Public relations ploy
Internet providers who have ducked meetings to discuss Pai’s proposal to roll back Wheeler’s net neutrality rules have chosen to weigh in in other ways. Verizon, Comcast, and AT&T have all published comments with the FCC. In filings, which range from a couple dozen pages to more than 100, as well as in blog posts on company websites, the providers are careful to show support for the concept of net neutrality — just not the rules Wheeler implemented to enforce it.
“Comcast has been a longstanding and consistent supporter of the Commission’s policy of ensuring that the Internet remains free and open to all,” the company wrote in a filing.
In a blog post on its website, AT&T said it supported an open internet that ensures “freedom of expression and a free flow of ideas.” But, it added that current net-neutrality rules create “an environment of market uncertainty that does little to advance internet openness.”
After Pai announced his intentions to reclassify broadband, Verizon released a video on YouTube called “Where we stand on Net Neutrality,” featuring its general counsel, Craig Silliman.
“The FCC is not talking about killing the net neutrality rules. In fact, not we, nor any other ISP, are asking them to kill the open internet rules,” Silliman said.
But there’s no shortage of folks who disagree. The net neutrality that internet providers claim to support is not the net neutrality defined in the existing rules, said Nicholas Economides, an economics professor specializing in telecommunications at New York University’s Stern School of Business. For providers, an open internet means an internet free of regulations that prevent them from affecting speeds, blocking, and prioritizing content, and it’s a public relations ploy, he said.
Internet service providers “may have a PR position in which they say they love the open internet, but what they mean by open internet, does not include network neutrality,” Economides said. “It’s stuff that lobbyists put around because it sounds good to the average congressman or even the average voter, but it has nothing to do with the public interest.”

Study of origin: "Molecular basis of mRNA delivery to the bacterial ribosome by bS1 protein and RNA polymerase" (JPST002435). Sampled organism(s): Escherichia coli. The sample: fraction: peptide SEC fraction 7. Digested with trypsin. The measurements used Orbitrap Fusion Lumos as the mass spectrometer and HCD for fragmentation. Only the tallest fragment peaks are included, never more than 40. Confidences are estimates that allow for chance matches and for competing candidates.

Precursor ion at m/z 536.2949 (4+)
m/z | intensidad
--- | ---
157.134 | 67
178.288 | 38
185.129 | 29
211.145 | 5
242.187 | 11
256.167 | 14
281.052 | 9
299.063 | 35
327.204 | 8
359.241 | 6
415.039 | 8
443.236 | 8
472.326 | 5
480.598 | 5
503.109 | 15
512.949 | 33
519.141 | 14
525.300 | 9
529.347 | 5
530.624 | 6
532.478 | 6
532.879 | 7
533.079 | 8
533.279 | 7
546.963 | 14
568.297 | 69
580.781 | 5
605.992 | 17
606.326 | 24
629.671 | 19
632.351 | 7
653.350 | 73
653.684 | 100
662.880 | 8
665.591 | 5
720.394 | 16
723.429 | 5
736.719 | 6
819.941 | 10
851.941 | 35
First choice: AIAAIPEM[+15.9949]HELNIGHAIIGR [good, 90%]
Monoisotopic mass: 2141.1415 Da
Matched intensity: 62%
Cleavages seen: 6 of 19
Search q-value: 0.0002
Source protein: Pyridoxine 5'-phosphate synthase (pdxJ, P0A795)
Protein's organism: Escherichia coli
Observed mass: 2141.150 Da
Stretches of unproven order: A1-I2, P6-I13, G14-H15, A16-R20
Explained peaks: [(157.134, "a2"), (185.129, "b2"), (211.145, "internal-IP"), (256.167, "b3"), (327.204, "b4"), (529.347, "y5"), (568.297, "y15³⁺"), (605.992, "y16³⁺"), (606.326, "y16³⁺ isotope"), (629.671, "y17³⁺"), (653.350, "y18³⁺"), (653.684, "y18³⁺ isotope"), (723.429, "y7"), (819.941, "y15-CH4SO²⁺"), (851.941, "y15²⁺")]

Congress steps in
Congress, which has the ultimate say in what the FCC can or cannot do, has begun to weigh in, hoping to pass legislation that will set into law what level of regulation the FCC can impose.
But that is proving to be difficult.
Rep. Greg Walden, R-Oregon, chairman of the House Energy and Commerce Committee, this summer invited CEOs from Verizon and Comcast, as well as internet companies such as Facebook, Google and Netflix — supporters of current net-neutrality rules — to testify this month on how a compromise might be hammered out.
“It’s time for Congress to call a halt on the back-and-forth and set clear net neutrality ground rules for the internet,” Walden optimistically said in a statement released in July. “In some form or another, we have been working for at least 20 years on the intertwined goals of incentivizing the huge investments needed to connect Americans, while keeping the internet open and protecting consumer privacy.”
The hearing, which was set for Sept. 7, was postponed, however, because no company had accepted the invitation to appear, according to Reuters.
Republicans said they postponed the meeting to allow more time for providers and internet companies to discuss possible solutions. In the meantime, GOP leadership, which supports scaling back Wheeler’s rules, have reportedly warned Google, Facebook and other technology companies to back off their strong support of the current regulations, according to Axios.
Rep. Marsha Blackburn, R-Tenn., chairman of the Subcommittee on Communications and Technology, introduced a bill in February 2015 to overturn Wheeler’s rules. The bill, which has 31 Republican cosponsors and no Democrats, has not been taken up by the subcommittee since, and Blackburn said this year there are no plans to because she wants the FCC to act first on net neutrality.
In May, Sen. Mike Lee, R-Utah, introduced a bill like Blackburn’s that would nullify Wheeler’s rules. Sen. John Thune, R-S.D., chairman of the Commerce Committee, introduced a similar bill in 2015.
Most Democrats oppose any rollback of the net-neutrality rules. Eleven Democratic representatives who sit on committees with jurisdiction over the FCC and the internet filed a comment last month with the FCC calling into question Pai’s commitment to protecting the public interest.
“The agency’s responsibility is to the entire public and it is required to balance multiple important considerations,” the representatives wrote. “The FCC’s current proposal does not satisfy the Commission’s legal obligation to consider the breadth of important national priorities.”
Economides for one is doubtful that Congress can pass any sort of net-neutrality legislation. With pressure to pass tax reform, health care changes, immigration reform, and fund a border wall and construct a budget, net neutrality is unlikely to be a high priority, he said.
“It’s very difficult, time consuming and complicated to pass a telecommunications law,” Economides said. “People are going to say, ‘Why doesn’t Pai do the job and let’s see what happens?’”